Psychodynamic therapy is similar to psychoanalytic therapy in that it is an in-depth form of talk therapy based on the theories and principles of psychoanalysis.
Psychodynamic therapy is focused on the client’s relationship with his or her internal world along with the client-therapist relationship.
How does it work?
Therapeutic alliance: The personal connection between therapist and client that enables them to work in tandem so that the client can gain insight into aspects of experience that may be difficult to talk and think about.
Exploration: Relationships and circumstances of early life continue to affect people as adults. Exploring these relationships, and the behavior that results from unconscious as well as conscious or rational motives, can lead to better ways of managing your life.
Transference: A person’s characteristic responses to other people often emerge in relation to the therapist, a phenomenon known as transference. The therapeutic relationship provides a window into the dynamics of a client’s relationships outside the therapy office and offers an opportunity to recognize and change patterns.
Identifying patterns: Early-life experiences, especially with parents and other authority figures, shape present-day outlook and relationships. The goal of psychodynamic therapy is not to dwell on the past but to explore how prior relationships and attachments may provide insight into current psychological problems.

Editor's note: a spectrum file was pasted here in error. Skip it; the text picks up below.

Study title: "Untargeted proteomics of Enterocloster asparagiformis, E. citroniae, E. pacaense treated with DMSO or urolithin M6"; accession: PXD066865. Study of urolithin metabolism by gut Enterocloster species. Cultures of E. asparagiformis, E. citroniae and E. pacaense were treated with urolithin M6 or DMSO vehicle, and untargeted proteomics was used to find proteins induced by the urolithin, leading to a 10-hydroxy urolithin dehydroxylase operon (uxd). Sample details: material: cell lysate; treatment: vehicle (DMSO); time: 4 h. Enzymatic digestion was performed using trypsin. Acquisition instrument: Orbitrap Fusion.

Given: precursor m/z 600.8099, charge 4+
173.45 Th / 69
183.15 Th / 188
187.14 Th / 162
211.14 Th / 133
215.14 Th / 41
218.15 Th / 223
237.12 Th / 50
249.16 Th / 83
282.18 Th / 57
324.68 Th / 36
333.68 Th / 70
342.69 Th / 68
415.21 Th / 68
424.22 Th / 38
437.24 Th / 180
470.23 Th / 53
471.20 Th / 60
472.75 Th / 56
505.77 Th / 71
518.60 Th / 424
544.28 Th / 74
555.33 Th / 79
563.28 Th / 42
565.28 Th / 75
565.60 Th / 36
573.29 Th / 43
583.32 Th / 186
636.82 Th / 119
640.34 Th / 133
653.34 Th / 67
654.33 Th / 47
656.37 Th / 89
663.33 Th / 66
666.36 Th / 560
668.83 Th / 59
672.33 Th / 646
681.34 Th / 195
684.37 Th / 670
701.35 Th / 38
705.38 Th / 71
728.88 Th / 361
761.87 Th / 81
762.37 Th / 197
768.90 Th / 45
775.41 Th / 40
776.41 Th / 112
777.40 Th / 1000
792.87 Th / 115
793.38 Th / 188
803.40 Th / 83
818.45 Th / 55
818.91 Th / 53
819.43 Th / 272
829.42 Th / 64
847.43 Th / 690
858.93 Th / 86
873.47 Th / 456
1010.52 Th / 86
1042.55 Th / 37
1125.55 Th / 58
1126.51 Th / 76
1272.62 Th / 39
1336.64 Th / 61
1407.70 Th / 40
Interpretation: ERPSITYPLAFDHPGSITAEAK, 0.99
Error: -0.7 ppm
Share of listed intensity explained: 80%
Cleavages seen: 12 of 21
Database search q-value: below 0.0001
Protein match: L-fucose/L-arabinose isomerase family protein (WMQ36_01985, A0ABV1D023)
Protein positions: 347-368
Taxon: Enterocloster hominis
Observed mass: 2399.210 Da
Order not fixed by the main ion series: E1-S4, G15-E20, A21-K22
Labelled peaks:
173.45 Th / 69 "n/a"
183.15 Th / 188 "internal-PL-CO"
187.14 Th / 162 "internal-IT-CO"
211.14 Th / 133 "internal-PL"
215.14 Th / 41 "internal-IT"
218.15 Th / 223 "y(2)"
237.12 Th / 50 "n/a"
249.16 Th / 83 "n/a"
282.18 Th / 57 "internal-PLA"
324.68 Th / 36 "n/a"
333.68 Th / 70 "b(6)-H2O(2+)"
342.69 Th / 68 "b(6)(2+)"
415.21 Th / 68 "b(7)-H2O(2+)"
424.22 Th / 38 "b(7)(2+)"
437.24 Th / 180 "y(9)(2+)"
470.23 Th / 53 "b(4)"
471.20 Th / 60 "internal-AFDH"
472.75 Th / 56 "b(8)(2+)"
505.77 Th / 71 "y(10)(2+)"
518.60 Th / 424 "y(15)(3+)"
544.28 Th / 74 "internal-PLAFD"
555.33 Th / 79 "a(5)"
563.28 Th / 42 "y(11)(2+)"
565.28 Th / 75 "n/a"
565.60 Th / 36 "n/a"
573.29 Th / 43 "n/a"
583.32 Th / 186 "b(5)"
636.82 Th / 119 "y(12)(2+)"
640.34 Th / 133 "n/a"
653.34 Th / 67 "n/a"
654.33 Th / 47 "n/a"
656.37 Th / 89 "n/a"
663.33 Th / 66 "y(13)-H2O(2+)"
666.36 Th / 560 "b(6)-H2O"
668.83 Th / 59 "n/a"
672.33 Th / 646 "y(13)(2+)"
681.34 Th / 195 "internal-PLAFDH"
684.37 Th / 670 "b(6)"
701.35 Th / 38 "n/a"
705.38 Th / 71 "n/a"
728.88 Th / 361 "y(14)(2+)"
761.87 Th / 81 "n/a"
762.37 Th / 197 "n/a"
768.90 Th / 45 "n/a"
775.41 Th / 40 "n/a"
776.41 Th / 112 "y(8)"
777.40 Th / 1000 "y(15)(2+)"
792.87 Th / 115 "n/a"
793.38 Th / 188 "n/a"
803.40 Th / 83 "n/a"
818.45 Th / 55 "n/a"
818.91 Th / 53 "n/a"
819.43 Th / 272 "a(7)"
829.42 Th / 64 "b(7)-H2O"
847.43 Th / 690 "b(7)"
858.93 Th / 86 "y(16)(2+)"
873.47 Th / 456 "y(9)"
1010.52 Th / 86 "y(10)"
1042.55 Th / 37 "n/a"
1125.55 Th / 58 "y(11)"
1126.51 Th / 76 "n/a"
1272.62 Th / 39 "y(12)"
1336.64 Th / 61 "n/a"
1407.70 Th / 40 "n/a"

Free associations: I encourage a client to speak as freely as possible about thoughts, desires, dreams, fears and fantasies as they come to mind. This unstructured, uncensored process of reporting provides access to thoughts and feelings that might otherwise remain outside of awareness.
Acknowledging emotion: A client is encouraged to explore emotions including those that are contradictory, threatening or not immediately apparent. The focus is on using therapy to gain emotional as well as intellectual insight.
Through therapy, a client can recognize and overcome the automatic ways through which he or she may avoid distressing thoughts. These patterns are likely to manifest outside of therapy as well. We work to develop more flexible and adaptive ways of coping.